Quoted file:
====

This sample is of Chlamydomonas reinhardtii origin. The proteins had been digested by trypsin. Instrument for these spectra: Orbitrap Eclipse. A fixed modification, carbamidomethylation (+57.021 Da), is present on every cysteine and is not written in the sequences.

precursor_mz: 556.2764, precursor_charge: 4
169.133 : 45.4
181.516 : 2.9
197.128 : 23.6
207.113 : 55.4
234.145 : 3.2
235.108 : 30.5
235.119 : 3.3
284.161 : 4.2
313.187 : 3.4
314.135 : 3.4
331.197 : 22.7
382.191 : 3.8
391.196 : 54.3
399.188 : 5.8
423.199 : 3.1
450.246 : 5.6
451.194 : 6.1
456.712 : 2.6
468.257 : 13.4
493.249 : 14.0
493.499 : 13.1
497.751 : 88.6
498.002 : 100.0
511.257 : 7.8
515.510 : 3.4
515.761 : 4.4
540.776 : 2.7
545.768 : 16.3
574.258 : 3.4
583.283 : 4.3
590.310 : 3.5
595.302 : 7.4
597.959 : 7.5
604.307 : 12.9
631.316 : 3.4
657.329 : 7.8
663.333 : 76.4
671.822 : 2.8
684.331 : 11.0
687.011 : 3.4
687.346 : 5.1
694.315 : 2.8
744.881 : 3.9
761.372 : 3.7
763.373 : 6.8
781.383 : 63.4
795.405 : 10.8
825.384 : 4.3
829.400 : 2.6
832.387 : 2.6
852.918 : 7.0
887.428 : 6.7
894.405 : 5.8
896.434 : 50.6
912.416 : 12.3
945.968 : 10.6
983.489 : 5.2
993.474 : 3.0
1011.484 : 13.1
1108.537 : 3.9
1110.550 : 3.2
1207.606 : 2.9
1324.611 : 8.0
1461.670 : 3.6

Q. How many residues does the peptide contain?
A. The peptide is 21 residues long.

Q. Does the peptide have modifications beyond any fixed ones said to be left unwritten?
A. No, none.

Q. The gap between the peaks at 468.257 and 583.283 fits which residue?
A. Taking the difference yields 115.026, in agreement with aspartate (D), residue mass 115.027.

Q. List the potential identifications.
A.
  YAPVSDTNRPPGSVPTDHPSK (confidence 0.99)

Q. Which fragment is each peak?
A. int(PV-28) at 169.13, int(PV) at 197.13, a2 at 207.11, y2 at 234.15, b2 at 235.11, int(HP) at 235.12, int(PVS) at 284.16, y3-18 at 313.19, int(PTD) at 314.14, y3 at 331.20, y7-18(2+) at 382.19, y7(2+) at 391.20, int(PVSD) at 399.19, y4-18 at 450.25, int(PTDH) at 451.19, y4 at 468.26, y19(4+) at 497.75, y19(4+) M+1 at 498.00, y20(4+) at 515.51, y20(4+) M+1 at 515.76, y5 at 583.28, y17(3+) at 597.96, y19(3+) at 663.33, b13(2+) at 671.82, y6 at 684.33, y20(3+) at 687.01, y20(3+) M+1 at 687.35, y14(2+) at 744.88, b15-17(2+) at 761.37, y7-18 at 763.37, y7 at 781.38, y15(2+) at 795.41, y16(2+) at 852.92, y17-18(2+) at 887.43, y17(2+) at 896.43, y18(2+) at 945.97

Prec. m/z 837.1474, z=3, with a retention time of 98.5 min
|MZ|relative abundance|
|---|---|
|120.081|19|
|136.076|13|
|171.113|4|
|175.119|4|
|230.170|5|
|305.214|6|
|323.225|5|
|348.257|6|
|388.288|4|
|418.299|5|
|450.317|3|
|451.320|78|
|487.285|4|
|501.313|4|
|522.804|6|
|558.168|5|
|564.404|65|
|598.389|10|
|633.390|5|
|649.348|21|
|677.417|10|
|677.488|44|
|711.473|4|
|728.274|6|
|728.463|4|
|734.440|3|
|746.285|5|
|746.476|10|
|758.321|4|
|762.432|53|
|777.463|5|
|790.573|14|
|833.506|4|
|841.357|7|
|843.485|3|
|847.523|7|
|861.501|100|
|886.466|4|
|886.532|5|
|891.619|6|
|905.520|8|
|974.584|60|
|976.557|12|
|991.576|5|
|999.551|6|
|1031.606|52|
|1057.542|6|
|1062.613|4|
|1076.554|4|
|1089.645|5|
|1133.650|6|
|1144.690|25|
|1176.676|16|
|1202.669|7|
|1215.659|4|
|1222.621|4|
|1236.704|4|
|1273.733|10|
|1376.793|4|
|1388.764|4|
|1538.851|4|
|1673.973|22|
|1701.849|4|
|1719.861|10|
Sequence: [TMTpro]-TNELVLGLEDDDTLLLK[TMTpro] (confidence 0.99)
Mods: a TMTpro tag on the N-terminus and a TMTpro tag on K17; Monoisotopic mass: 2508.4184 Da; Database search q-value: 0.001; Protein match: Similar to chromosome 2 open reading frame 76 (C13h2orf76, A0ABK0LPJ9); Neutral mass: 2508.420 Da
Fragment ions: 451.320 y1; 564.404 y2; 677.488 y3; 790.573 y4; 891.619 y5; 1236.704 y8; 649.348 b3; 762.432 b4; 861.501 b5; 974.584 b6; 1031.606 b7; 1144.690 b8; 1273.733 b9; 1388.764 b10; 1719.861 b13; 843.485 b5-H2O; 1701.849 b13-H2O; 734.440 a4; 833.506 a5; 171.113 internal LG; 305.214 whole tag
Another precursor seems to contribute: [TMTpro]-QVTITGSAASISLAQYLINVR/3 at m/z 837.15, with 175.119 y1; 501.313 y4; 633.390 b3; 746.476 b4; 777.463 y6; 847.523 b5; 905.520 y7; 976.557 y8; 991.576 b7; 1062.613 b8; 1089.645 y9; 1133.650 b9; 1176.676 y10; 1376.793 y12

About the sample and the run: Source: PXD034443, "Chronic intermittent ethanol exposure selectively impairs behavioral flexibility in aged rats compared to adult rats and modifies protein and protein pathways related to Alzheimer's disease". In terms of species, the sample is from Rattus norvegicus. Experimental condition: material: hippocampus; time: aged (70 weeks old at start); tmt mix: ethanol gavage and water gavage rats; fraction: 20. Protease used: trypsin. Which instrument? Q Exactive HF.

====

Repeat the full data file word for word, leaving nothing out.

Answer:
This sample is of Chlamydomonas reinhardtii origin. The proteins had been digested by trypsin. Instrument for these spectra: Orbitrap Eclipse. A fixed modification, carbamidomethylation (+57.021 Da), is present on every cysteine and is not written in the sequences.

precursor_mz: 556.2764, precursor_charge: 4
169.133 : 45.4
181.516 : 2.9
197.128 : 23.6
207.113 : 55.4
234.145 : 3.2
235.108 : 30.5
235.119 : 3.3
284.161 : 4.2
313.187 : 3.4
314.135 : 3.4
331.197 : 22.7
382.191 : 3.8
391.196 : 54.3
399.188 : 5.8
423.199 : 3.1
450.246 : 5.6
451.194 : 6.1
456.712 : 2.6
468.257 : 13.4
493.249 : 14.0
493.499 : 13.1
497.751 : 88.6
498.002 : 100.0
511.257 : 7.8
515.510 : 3.4
515.761 : 4.4
540.776 : 2.7
545.768 : 16.3
574.258 : 3.4
583.283 : 4.3
590.310 : 3.5
595.302 : 7.4
597.959 : 7.5
604.307 : 12.9
631.316 : 3.4
657.329 : 7.8
663.333 : 76.4
671.822 : 2.8
684.331 : 11.0
687.011 : 3.4
687.346 : 5.1
694.315 : 2.8
744.881 : 3.9
761.372 : 3.7
763.373 : 6.8
781.383 : 63.4
795.405 : 10.8
825.384 : 4.3
829.400 : 2.6
832.387 : 2.6
852.918 : 7.0
887.428 : 6.7
894.405 : 5.8
896.434 : 50.6
912.416 : 12.3
945.968 : 10.6
983.489 : 5.2
993.474 : 3.0
1011.484 : 13.1
1108.537 : 3.9
1110.550 : 3.2
1207.606 : 2.9
1324.611 : 8.0
1461.670 : 3.6

Q. How many residues does the peptide contain?
A. The peptide is 21 residues long.

Q. Does the peptide have modifications beyond any fixed ones said to be left unwritten?
A. No, none.

Q. The gap between the peaks at 468.257 and 583.283 fits which residue?
A. Taking the difference yields 115.026, in agreement with aspartate (D), residue mass 115.027.

Q. List the potential identifications.
A.
  YAPVSDTNRPPGSVPTDHPSK (confidence 0.99)

Q. Which fragment is each peak?
A. int(PV-28) at 169.13, int(PV) at 197.13, a2 at 207.11, y2 at 234.15, b2 at 235.11, int(HP) at 235.12, int(PVS) at 284.16, y3-18 at 313.19, int(PTD) at 314.14, y3 at 331.20, y7-18(2+) at 382.19, y7(2+) at 391.20, int(PVSD) at 399.19, y4-18 at 450.25, int(PTDH) at 451.19, y4 at 468.26, y19(4+) at 497.75, y19(4+) M+1 at 498.00, y20(4+) at 515.51, y20(4+) M+1 at 515.76, y5 at 583.28, y17(3+) at 597.96, y19(3+) at 663.33, b13(2+) at 671.82, y6 at 684.33, y20(3+) at 687.01, y20(3+) M+1 at 687.35, y14(2+) at 744.88, b15-17(2+) at 761.37, y7-18 at 763.37, y7 at 781.38, y15(2+) at 795.41, y16(2+) at 852.92, y17-18(2+) at 887.43, y17(2+) at 896.43, y18(2+) at 945.97

Prec. m/z 837.1474, z=3, with a retention time of 98.5 min
|MZ|relative abundance|
|---|---|
|120.081|19|
|136.076|13|
|171.113|4|
|175.119|4|
|230.170|5|
|305.214|6|
|323.225|5|
|348.257|6|
|388.288|4|
|418.299|5|
|450.317|3|
|451.320|78|
|487.285|4|
|501.313|4|
|522.804|6|
|558.168|5|
|564.404|65|
|598.389|10|
|633.390|5|
|649.348|21|
|677.417|10|
|677.488|44|
|711.473|4|
|728.274|6|
|728.463|4|
|734.440|3|
|746.285|5|
|746.476|10|
|758.321|4|
|762.432|53|
|777.463|5|
|790.573|14|
|833.506|4|
|841.357|7|
|843.485|3|
|847.523|7|
|861.501|100|
|886.466|4|
|886.532|5|
|891.619|6|
|905.520|8|
|974.584|60|
|976.557|12|
|991.576|5|
|999.551|6|
|1031.606|52|
|1057.542|6|
|1062.613|4|
|1076.554|4|
|1089.645|5|
|1133.650|6|
|1144.690|25|
|1176.676|16|
|1202.669|7|
|1215.659|4|
|1222.621|4|
|1236.704|4|
|1273.733|10|
|1376.793|4|
|1388.764|4|
|1538.851|4|
|1673.973|22|
|1701.849|4|
|1719.861|10|
Sequence: [TMTpro]-TNELVLGLEDDDTLLLK[TMTpro] (confidence 0.99)
Mods: a TMTpro tag on the N-terminus and a TMTpro tag on K17; Monoisotopic mass: 2508.4184 Da; Database search q-value: 0.001; Protein match: Similar to chromosome 2 open reading frame 76 (C13h2orf76, A0ABK0LPJ9); Neutral mass: 2508.420 Da
Fragment ions: 451.320 y1; 564.404 y2; 677.488 y3; 790.573 y4; 891.619 y5; 1236.704 y8; 649.348 b3; 762.432 b4; 861.501 b5; 974.584 b6; 1031.606 b7; 1144.690 b8; 1273.733 b9; 1388.764 b10; 1719.861 b13; 843.485 b5-H2O; 1701.849 b13-H2O; 734.440 a4; 833.506 a5; 171.113 internal LG; 305.214 whole tag
Another precursor seems to contribute: [TMTpro]-QVTITGSAASISLAQYLINVR/3 at m/z 837.15, with 175.119 y1; 501.313 y4; 633.390 b3; 746.476 b4; 777.463 y6; 847.523 b5; 905.520 y7; 976.557 y8; 991.576 b7; 1062.613 b8; 1089.645 y9; 1133.650 b9; 1176.676 y10; 1376.793 y12

About the sample and the run: Source: PXD034443, "Chronic intermittent ethanol exposure selectively impairs behavioral flexibility in aged rats compared to adult rats and modifies protein and protein pathways related to Alzheimer's disease". In terms of species, the sample is from Rattus norvegicus. Experimental condition: material: hippocampus; time: aged (70 weeks old at start); tmt mix: ethanol gavage and water gavage rats; fraction: 20. Protease used: trypsin. Which instrument? Q Exactive HF.